President Trump has fired Chris Krebs, the head of the Cybersecurity and Infrastructure Security Agency. CISA is tasked with protecting elections from cyberattacks.
WASHINGTON – In the most prominent break against President Donald Trump’s attempt to overturn the election, Attorney General William Barr said Tuesday that the Justice Department has not found evidence of widespread voter fraud that would change the outcome of the vote.
Barr’s comments in an interview with the Associated Press represented an especially public retreat from Trump’s repeated claims of voter fraud by one of the president’s closest allies in the administration.
Barr said federal prosecutors and the FBI have reviewed specific complaints, but they have uncovered no evidence that would change the outcome of the election.
President Donald Trump and Attorney General William Barr on May 15, 2019. (Photo: Evan Vucci/AP)
“To date, we have not seen fraud on a scale that could have affected a different outcome in the election,” Barr told the AP even as Trump continues to pursue legal challenges to an election he has yet to concede to President-elect Joe Biden.
Voting rights violation?: Trump election lawsuits targeted counties with large Black, Latino populations
Barr’s remarks prompted a swift response from Trump’s legal team, led by Rudy Giuliani.
“With all due respect to the Attorney General, there hasn’t been any semblance of a Department of Justice investigation,” Giuliani said in a written statement. “We have gathered ample evidence of illegal voting in at least six states, which they have not examined… Again, with the greatest respect to the Attorney General, his opinion appears to be without any knowledge or investigation of the substantial irregularities and evidence of systemic fraud.”
Barr’s remarks also come after he had raised the prospect prior to the election that mail-in ballots could be vulnerable to fraud during the coronavirus pandemic as Americans feared going to polls and instead chose to vote by mail.
Last month, Barr also issued a directive to U.S. attorneys across the country allowing them to pursue any “substantial allegations” of voting irregularities, if they existed, before the 2020 presidential election was certified, despite no evidence at that time of widespread fraud. That memorandum gave prosecutors the ability to go around longstanding Justice Department policy that normally would prohibit such overt actions before the election was certified. Soon after it was issued, the department’s top elections crime official announced he would step aside from that position because of the memo.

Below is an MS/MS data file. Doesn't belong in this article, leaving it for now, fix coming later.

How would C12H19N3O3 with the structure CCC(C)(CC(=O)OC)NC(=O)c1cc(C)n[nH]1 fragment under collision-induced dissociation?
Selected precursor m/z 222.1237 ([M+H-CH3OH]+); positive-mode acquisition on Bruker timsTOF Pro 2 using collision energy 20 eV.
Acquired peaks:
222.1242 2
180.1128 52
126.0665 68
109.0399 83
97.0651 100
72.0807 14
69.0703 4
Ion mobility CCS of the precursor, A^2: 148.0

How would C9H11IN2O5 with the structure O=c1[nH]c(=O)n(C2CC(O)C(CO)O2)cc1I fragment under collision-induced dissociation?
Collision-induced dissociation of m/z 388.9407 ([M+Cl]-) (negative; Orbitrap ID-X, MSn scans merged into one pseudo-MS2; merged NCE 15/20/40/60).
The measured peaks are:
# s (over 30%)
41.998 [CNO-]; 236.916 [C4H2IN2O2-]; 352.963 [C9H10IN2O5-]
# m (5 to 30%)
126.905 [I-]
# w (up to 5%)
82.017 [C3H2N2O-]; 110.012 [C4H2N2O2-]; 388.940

Barr memo on election fraud: AG’s memo brings new storm to Justice Department
‘FRAUD’ FACT CHECKS:
The Trump campaign team led by Giuliani has been alleging with no evidence a widespread conspiracy by Democrats to dump millions of illegal votes into the system. They have filed multiple lawsuits in battleground states alleging that partisan poll watchers didn’t have a clear enough view at polling sites in some locations and therefore something illegal must have happened. The claims have been repeatedly dismissed including by Republican judges who have ruled the suits lacked evidence. Local Republicans in some battleground states have followed Trump in making similar unsupported claims.
Trump has railed against the election in tweets and interviews, though his own administration has said the 2020 election was the most secure ever. Trump recently allowed his administration to begin the transition over to Biden, but has still refused to admit he lost.
CHRIS KREBS: Trump fires Homeland Security cyber chief who called election secure
The issues Trump’s campaign and its allies have pointed to are typical in every election: Problems with signatures, secrecy envelopes and postal marks on mail-in ballots, as well as the potential for a small number of ballots miscast or lost.
But they’ve also requested federal probes into the claims. Attorney Sidney Powell has spun fictional tales of election systems flipping votes, German servers storing U.S. voting information and election software created in Venezuela “at the direction of Hugo Chavez,” – the late Venezuelan president who died in 2013. Powell has since been removed from the legal team after an interview she gave where she threatened to “blow up” Georgia with a “biblical” court filing.
Barr didn’t name Powell specifically but said: “There’s been one assertion that would be systemic fraud and that would be the claim that machines were programmed essentially to skew the election results. And the DHS and DOJ have looked into that, and so far, we haven’t seen anything to substantiate that,” Barr said.
‘Loss of democracy’: Trump campaign’s challenge of election results in Pennsylvania, Michigan and Arizona push US toward ‘loss of democracy’
He said people were confusing the use of the federal criminal justice system with allegations that should be made in civil lawsuits. He said such a remedy for those complaints would be a top-down audit conducted by state or local officials, not the U.S. Justice Department.
“There’s a growing tendency to use the criminal justice system as sort of a default fix-all, and people don’t like something they want the Department of Justice to come in and ‘investigate,’” Barr said.
He said first of all there must be a basis to believe there is a crime to investigate.
“Most claims of fraud are very particularized to a particular set of circumstances or actors or conduct. They are not systemic allegations and those have been run down; they are being run down,” Barr said. “Some have been broad and potentially cover a few thousand votes. They have been followed up on.”
Read or Share this story: https://www.usatoday.com/story/news/politics/elections/2020/12/01/attorney-general-barr-no-evidence-widespread-election-fraud/3783305001/